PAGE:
2 thoughts on “Many graduate students and postdoctoral scholars are crafting individual development plans (IDPs). What roles might advisors, institutions, and federal funding agencies have in the use and reporting on IDPs?

  1. I really believe that the only humane way to do PhD mentorship, is to have a written agreement in place between mentor and mentee at the time when the mentee joins the lab, describing the plan for the mentee’s research work. This should be a required part of the process of joining a lab. No mentee should be considered committed to a lab without one; any work with a mentor before such an agreement is in place should just be considered to be lab rotations, a trial period, or some other uncommitted status. Oral agreements are just not reliable and leave PhD students highly vulnerable to unexpected changes that can ruin the student’s plans for their graduate education. (The original oral agreement may later turn out to have been a misunderstanding. I have heard of enough cases like this to know that it is not an exceedingly rare occurrence, and that the consequences for the student’s career development can be absolutely devastating if the student loses a feature of their mentorship arrangement that was really critical for them and that was an essential component of the reasons why they choose that lab, or why they chose to go to graduate school at all.) The extreme imbalance in market power when students and professors discuss potential mentorship arrangements, not only hampers students’ efforts to obtain clear, and mutually well-understood, oral agreements to the things they need most, it also often means that the student cannot ask for an agreement in writing. So, written agreements are usually only available to students when it is institutional, or program, policy that there should be one.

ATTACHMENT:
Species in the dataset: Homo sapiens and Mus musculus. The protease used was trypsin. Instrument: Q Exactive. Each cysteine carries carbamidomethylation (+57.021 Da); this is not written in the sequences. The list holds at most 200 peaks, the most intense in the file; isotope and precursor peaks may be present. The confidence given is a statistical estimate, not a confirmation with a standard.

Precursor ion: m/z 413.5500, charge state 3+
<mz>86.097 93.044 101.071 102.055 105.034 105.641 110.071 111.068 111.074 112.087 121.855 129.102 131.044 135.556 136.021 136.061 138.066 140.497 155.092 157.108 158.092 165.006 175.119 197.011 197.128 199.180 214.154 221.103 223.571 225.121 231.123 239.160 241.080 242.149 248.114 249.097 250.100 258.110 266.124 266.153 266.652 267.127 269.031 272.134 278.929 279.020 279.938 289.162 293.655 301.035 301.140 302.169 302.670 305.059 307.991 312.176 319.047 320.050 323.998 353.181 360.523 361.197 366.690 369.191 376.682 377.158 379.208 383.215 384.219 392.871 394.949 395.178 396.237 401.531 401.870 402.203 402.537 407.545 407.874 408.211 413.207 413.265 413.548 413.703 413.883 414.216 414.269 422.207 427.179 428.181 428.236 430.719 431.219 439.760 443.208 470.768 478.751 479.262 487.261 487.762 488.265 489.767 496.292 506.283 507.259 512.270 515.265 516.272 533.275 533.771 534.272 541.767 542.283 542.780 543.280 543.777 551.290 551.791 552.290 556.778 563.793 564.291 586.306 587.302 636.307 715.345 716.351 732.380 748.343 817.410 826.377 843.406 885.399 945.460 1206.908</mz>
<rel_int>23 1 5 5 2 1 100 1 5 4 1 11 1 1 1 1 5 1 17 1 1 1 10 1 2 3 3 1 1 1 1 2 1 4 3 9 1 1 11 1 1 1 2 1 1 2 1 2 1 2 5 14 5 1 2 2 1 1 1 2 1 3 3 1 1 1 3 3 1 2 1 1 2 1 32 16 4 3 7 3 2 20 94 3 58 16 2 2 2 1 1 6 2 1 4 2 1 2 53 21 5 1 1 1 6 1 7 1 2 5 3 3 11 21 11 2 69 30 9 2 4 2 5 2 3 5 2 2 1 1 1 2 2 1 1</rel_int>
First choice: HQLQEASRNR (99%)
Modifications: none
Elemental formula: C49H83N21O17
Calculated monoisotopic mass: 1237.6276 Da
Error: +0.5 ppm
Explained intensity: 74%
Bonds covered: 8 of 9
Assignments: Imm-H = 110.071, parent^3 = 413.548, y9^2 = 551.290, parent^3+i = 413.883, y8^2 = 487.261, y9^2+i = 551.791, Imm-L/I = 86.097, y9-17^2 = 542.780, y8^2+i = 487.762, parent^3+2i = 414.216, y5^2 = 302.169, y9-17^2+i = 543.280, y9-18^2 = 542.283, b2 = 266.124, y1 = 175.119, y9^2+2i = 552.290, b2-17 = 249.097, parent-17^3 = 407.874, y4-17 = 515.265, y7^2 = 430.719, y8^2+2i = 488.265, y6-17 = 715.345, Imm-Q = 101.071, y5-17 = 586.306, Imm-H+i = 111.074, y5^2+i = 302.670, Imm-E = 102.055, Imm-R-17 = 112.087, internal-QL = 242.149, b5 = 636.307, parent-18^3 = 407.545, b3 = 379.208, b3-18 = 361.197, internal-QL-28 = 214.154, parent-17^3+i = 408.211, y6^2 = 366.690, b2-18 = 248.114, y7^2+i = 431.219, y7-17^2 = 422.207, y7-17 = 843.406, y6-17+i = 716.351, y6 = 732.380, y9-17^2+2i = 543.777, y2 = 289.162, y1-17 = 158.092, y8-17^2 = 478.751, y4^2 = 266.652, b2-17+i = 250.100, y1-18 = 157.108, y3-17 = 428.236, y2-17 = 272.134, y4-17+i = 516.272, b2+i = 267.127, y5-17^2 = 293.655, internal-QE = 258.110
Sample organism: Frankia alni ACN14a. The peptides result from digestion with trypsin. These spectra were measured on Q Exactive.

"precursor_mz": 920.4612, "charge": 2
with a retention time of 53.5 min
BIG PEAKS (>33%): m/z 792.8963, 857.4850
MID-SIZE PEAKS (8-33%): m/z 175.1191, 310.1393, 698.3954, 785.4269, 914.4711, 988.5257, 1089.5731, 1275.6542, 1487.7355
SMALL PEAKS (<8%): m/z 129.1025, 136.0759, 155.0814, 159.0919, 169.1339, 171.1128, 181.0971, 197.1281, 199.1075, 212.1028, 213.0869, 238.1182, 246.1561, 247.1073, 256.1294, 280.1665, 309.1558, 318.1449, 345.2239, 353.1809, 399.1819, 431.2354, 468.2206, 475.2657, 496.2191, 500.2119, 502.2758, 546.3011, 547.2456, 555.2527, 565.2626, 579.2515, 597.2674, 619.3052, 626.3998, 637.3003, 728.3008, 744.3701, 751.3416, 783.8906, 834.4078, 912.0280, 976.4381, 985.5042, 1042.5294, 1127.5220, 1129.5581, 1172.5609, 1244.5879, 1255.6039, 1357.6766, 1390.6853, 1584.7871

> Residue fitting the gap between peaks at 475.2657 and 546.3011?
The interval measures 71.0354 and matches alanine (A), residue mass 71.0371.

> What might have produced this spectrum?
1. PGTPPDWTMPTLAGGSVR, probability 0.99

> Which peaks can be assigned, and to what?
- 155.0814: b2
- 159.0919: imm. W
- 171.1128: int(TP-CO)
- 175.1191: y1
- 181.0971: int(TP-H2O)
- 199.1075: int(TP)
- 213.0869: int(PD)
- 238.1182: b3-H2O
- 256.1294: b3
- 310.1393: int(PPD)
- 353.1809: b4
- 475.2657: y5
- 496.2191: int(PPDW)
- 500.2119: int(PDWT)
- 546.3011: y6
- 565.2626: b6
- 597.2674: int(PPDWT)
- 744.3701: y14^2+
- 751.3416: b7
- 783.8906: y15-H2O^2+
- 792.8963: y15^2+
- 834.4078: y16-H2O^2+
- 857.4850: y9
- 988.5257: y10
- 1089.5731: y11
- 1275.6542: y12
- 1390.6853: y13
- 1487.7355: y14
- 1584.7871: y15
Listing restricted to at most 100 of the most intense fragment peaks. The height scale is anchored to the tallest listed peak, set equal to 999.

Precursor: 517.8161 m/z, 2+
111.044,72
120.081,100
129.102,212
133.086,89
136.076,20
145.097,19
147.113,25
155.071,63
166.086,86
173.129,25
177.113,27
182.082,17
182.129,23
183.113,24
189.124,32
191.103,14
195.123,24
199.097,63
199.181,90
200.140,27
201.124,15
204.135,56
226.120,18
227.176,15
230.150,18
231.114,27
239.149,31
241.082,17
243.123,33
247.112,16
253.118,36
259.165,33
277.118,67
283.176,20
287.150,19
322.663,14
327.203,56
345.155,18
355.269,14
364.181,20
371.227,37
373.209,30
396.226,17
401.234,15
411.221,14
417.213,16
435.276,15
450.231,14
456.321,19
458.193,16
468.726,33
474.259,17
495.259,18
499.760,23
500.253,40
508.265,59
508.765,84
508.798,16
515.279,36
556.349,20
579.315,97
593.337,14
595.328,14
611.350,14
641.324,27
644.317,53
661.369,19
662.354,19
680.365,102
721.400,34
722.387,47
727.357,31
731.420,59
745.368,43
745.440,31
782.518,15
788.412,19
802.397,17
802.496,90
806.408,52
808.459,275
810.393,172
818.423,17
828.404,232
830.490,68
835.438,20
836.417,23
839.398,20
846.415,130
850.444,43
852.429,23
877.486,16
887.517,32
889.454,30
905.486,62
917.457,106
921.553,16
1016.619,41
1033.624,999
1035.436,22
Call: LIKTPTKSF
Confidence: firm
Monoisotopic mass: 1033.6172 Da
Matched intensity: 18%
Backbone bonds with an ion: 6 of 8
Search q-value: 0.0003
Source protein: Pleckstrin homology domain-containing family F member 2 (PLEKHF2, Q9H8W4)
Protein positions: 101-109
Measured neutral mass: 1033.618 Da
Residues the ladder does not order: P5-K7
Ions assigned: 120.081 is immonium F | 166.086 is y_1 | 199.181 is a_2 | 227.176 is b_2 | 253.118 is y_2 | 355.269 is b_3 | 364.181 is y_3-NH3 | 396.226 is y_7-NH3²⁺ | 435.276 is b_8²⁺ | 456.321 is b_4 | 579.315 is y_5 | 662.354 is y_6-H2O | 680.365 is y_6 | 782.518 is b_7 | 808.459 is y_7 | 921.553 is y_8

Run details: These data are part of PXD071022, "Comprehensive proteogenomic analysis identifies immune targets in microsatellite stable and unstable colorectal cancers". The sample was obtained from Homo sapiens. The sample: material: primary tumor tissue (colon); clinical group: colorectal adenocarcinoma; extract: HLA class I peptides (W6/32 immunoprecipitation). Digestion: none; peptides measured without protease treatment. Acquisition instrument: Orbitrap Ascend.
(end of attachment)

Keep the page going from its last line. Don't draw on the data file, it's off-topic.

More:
I have no personal experience using an IDP, but it seems that the IDP could be used for this purpose, by putting down in writing all features of the arrangement that are critical for either the mentor or the mentee, and signing in agreement to them. The student’s membership in the lab should not be considered official until the document is signed. Through this process, mentors and mentees who are not actually on the same page, and willing to commit to the same things in writing, would be more likely to figure this out before the mentee has formally joined the lab. The process of deciding on the wording would give the mentee more opportunity to gain understanding of what degree of adherence to their desired mentorship characteristics they can rely on in that lab, at a time when they may still have other labs available to them. So, I am glad that NIH has begun encouraging the use of IDPs, and I hope that NSF will do the same. I expect that a lot more mentorship relationships would work out well if all PhD students were required to have an IDP in place in order to join a lab, and that would be an improvement that would increase the efficiency with which both science and training get done.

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  2. Many of the career path options that are listed on my IDP lie outside of the traditional academic path (postdoctoral work then professorship).

    Ideally, a supportive mentor will allow a student or post-doc to explore some of these options by finding opportunities for them to speak with individuals who have gone down those paths and giving them enough leeway to explore different options on their own.

    An institution can have a potentially larger role than a mentor, since they may be able to support events such as career fairs for ‘alternative’ science jobs or invite speakers that advocate those jobs.

    I’m not sure how I see grant agencies figuring in to the results of an IDP, aside from creating websites such as this one to support discussion, or possibly a forum to match people up with individuals who are in a more advanced stage of an ‘alternative’ career. I’m sure this wasn’t the implication, but I personally don’t think an IDP profile should in any way affect funding, as the validity of a proposed grant is not determined by a student/post-doc’s eventual career path.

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